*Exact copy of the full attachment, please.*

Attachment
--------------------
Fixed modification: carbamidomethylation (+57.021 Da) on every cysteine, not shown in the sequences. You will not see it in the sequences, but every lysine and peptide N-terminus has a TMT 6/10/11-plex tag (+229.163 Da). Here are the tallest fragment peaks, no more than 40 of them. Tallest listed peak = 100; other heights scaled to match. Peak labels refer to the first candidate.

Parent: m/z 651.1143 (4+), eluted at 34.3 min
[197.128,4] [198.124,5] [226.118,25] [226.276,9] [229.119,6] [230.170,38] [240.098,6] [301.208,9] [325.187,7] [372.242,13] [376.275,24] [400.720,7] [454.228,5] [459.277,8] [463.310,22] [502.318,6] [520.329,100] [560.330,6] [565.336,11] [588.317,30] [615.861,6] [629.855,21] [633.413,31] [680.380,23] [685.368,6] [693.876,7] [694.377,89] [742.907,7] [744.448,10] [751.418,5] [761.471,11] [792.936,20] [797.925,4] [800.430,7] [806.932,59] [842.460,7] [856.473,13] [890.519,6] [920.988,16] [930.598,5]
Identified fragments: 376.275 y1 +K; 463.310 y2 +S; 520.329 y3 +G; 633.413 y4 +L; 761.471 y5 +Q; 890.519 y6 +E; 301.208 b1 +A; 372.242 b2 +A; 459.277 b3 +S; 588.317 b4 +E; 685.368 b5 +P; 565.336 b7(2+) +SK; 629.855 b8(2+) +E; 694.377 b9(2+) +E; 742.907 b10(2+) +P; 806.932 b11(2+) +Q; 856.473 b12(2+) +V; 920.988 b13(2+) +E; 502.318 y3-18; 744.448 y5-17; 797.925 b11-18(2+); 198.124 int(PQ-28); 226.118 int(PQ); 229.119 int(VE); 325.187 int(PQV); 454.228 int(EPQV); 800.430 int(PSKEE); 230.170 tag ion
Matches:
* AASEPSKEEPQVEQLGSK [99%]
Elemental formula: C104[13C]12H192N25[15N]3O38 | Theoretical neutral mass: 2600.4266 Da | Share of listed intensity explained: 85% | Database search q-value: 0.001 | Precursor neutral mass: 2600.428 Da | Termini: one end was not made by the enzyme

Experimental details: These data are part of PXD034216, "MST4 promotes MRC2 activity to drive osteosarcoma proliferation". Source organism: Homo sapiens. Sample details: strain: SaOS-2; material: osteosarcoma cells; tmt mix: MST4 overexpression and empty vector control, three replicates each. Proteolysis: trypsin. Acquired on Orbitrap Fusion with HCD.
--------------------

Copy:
Fixed modification: carbamidomethylation (+57.021 Da) on every cysteine, not shown in the sequences. You will not see it in the sequences, but every lysine and peptide N-terminus has a TMT 6/10/11-plex tag (+229.163 Da). Here are the tallest fragment peaks, no more than 40 of them. Tallest listed peak = 100; other heights scaled to match. Peak labels refer to the first candidate.

Parent: m/z 651.1143 (4+), eluted at 34.3 min
[197.128,4] [198.124,5] [226.118,25] [226.276,9] [229.119,6] [230.170,38] [240.098,6] [301.208,9] [325.187,7] [372.242,13] [376.275,24] [400.720,7] [454.228,5] [459.277,8] [463.310,22] [502.318,6] [520.329,100] [560.330,6] [565.336,11] [588.317,30] [615.861,6] [629.855,21] [633.413,31] [680.380,23] [685.368,6] [693.876,7] [694.377,89] [742.907,7] [744.448,10] [751.418,5] [761.471,11] [792.936,20] [797.925,4] [800.430,7] [806.932,59] [842.460,7] [856.473,13] [890.519,6] [920.988,16] [930.598,5]
Identified fragments: 376.275 y1 +K; 463.310 y2 +S; 520.329 y3 +G; 633.413 y4 +L; 761.471 y5 +Q; 890.519 y6 +E; 301.208 b1 +A; 372.242 b2 +A; 459.277 b3 +S; 588.317 b4 +E; 685.368 b5 +P; 565.336 b7(2+) +SK; 629.855 b8(2+) +E; 694.377 b9(2+) +E; 742.907 b10(2+) +P; 806.932 b11(2+) +Q; 856.473 b12(2+) +V; 920.988 b13(2+) +E; 502.318 y3-18; 744.448 y5-17; 797.925 b11-18(2+); 198.124 int(PQ-28); 226.118 int(PQ); 229.119 int(VE); 325.187 int(PQV); 454.228 int(EPQV); 800.430 int(PSKEE); 230.170 tag ion
Matches:
* AASEPSKEEPQVEQLGSK [99%]
Elemental formula: C104[13C]12H192N25[15N]3O38 | Theoretical neutral mass: 2600.4266 Da | Share of listed intensity explained: 85% | Database search q-value: 0.001 | Precursor neutral mass: 2600.428 Da | Termini: one end was not made by the enzyme

Experimental details: These data are part of PXD034216, "MST4 promotes MRC2 activity to drive osteosarcoma proliferation". Source organism: Homo sapiens. Sample details: strain: SaOS-2; material: osteosarcoma cells; tmt mix: MST4 overexpression and empty vector control, three replicates each. Proteolysis: trypsin. Acquired on Orbitrap Fusion with HCD.